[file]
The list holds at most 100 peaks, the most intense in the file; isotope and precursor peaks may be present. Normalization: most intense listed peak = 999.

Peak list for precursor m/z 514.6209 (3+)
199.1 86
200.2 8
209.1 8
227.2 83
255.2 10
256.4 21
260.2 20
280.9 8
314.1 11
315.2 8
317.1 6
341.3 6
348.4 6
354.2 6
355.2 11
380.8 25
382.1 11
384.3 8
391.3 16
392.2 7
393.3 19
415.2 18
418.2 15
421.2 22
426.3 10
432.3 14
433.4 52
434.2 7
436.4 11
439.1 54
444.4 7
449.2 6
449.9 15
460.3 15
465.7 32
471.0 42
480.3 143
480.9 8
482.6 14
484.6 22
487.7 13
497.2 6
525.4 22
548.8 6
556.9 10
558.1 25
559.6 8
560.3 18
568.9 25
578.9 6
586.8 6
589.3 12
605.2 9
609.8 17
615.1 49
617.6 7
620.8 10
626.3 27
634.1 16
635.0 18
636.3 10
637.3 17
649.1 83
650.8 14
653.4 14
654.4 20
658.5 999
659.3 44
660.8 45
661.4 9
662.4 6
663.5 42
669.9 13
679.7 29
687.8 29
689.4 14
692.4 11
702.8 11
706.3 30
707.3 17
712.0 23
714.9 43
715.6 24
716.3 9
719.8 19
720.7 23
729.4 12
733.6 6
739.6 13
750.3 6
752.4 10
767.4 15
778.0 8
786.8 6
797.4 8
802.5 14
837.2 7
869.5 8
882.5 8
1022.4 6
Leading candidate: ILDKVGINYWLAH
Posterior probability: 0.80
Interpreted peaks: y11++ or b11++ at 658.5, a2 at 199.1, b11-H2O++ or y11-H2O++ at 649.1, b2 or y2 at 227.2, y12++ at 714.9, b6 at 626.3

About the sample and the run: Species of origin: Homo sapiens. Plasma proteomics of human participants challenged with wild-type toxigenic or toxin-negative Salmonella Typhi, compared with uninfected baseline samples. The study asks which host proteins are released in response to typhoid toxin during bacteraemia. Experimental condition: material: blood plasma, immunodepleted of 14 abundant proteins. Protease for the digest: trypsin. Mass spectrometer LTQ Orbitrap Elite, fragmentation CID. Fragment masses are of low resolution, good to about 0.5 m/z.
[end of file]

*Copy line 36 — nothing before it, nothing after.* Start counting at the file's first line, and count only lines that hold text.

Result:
460.3 15